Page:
Power grids buckle across MENA countries in summer heatwave
Countries across the Middle East and North Africa have been battling with intense power demand as the region experiences another sweltering summer.
On Thursday, Egypt announced a managed timetable of rolling blackouts throughout August to try and cope with demand caused by increased air conditioning usage, and to protect essential healthcare services.
Civil servants will work from home one day a week in an attempt to ease the load on local electricity networks, as temperatures surpassing 45 degrees Celsius (113 Fahrenheit) were recorded in parts of the country this week.
Planned power cuts announced by the government last week will continue for the summer, with residents warned not to use elevators at certain times of day.
Last week's measure sparked a backlash, with many people complaining that the cuts - frequently coming at the hottest time of day - often lasted longer than two hours and occurred outside of the planned time slots.
Libyan power supplies have also been hit by periodic blackouts as repair crews attempt to maintain the country’s ragged power supply grid.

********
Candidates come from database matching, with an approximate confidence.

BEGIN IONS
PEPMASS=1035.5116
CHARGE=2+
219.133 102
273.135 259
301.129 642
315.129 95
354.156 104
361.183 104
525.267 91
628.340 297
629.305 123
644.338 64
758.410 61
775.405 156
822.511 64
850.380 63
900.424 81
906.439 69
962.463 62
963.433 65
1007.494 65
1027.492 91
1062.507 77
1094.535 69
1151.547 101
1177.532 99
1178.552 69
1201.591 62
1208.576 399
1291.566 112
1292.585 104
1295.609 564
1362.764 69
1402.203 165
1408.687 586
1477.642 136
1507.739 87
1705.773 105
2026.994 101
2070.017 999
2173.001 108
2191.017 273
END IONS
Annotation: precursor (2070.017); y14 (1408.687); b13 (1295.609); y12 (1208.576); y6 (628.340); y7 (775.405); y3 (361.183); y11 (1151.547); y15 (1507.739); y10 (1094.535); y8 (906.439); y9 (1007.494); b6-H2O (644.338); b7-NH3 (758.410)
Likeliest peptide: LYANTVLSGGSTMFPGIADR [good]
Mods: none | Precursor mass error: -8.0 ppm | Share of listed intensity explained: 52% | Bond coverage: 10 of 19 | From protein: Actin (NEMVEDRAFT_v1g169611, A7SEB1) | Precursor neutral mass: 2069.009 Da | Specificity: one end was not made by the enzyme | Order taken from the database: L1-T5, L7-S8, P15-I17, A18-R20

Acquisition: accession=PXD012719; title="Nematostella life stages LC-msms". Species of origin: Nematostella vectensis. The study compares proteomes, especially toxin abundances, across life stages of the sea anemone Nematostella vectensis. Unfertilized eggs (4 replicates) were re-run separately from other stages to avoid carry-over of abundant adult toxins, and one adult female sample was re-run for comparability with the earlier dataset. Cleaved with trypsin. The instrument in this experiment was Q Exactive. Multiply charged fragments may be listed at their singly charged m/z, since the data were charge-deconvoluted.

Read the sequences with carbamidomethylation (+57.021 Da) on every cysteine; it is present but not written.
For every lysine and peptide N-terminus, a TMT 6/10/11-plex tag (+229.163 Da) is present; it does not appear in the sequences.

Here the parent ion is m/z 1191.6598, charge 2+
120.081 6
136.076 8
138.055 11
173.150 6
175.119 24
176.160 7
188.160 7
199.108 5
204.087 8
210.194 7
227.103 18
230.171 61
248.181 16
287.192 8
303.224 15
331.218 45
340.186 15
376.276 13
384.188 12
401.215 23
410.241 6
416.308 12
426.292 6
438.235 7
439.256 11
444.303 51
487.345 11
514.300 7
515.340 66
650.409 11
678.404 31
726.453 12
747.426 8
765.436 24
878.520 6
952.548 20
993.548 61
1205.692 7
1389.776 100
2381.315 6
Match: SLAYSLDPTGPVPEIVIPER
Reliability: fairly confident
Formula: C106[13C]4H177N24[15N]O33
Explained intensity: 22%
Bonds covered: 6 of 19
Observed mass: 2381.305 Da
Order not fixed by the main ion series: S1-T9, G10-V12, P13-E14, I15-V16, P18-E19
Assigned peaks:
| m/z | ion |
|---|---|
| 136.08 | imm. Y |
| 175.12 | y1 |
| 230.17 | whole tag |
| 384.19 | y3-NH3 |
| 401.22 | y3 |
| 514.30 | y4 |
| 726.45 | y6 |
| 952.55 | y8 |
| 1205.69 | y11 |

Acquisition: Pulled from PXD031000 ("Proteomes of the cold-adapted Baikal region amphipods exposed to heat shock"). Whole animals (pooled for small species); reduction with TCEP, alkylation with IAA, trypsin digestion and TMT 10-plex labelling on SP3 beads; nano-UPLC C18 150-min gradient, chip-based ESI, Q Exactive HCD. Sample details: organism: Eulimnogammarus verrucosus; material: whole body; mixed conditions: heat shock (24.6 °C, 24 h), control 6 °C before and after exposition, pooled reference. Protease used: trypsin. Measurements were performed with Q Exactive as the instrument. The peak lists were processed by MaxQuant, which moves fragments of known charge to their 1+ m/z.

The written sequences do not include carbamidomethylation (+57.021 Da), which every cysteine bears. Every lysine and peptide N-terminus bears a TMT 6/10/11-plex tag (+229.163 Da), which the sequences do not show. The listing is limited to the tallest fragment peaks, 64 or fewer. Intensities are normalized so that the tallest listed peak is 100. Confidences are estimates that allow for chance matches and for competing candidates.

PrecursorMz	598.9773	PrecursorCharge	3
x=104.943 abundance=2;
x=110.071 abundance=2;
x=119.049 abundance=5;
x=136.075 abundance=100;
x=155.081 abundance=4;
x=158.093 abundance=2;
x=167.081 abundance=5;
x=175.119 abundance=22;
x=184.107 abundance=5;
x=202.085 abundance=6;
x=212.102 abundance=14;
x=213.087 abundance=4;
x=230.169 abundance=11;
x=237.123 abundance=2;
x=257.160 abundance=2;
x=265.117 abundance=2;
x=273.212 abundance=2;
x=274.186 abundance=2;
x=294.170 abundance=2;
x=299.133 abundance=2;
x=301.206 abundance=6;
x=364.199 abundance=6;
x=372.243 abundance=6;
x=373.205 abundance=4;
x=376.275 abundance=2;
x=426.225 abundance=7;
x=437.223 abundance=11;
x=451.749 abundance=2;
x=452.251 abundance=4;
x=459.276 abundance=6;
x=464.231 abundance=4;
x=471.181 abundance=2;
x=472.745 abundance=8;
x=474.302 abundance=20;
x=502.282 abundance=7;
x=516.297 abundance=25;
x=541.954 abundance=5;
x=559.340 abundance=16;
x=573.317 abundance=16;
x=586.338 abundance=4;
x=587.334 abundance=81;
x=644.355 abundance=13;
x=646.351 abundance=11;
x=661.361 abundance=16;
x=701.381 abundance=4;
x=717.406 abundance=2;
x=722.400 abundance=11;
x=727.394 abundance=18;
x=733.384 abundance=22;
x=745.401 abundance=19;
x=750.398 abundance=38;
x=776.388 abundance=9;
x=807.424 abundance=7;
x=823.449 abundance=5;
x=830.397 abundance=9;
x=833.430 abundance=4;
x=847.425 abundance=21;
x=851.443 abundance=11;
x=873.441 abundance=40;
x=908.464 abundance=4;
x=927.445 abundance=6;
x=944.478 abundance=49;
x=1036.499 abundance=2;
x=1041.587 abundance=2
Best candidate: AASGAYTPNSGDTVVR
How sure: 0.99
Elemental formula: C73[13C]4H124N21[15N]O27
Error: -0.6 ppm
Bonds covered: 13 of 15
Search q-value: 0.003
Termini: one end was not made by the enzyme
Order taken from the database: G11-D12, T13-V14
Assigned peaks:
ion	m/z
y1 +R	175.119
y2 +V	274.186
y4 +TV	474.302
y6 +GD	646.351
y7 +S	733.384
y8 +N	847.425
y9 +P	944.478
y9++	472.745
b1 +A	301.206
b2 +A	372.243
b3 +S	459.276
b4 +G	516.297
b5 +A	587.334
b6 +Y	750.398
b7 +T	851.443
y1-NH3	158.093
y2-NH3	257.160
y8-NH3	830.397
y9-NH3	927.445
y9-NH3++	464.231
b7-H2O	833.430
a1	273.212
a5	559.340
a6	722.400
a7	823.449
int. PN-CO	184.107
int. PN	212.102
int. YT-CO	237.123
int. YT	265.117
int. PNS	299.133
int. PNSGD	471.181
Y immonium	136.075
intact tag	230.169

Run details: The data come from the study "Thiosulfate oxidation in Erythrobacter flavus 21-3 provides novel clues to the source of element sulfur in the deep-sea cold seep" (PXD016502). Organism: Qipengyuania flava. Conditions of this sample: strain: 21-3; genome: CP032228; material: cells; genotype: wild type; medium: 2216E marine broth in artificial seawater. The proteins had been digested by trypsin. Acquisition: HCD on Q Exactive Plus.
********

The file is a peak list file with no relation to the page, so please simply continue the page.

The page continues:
The Libyan national electricity company says they may have to spread demand over a greater number of power sources - a process called ‘load shedding’ - to avoid excessive strain on central power plants.
Lebanon has been at the mercy of daily power supply issues for years and rarely gets more than a few hours of mains electricity per day, threatening healthcare facilities, museums, schools and other basic public services.
Power cuts in Gaza, for long a regular feature of the intense Mediterranean summers, have increased this year as temperatures have stayed above average.
Decades of Israeli refusal to allow maintenance or development of the Gaza power grid means that summer heat in the besieged strip is often unbearable.
Overwhelming health data from around the world has shown that power cuts - especially during period of excess heat - can have profound effects on public health.
“power outages have important health consequences ranging from carbon monoxide poisoning, temperature-related illness, gastrointestinal illness, and mortality to all-cause, cardiovascular, respiratory, and renal disease hospitalizations,” according to the US national institute of health.
Power limits also tend to hit the poorest in society the worst, who have no recourse to alternative power sources.
Temperature increases in the Middle East and North Africa have been long been anticipated as a result of human-led climate change, and many studies have indicated countries in the region will be among the hardest hit in the world.
The region could see an overall warming of up to 5 degrees Celsius or more by the end of the century, a report prepared by the Cyprus Institute said in 2022.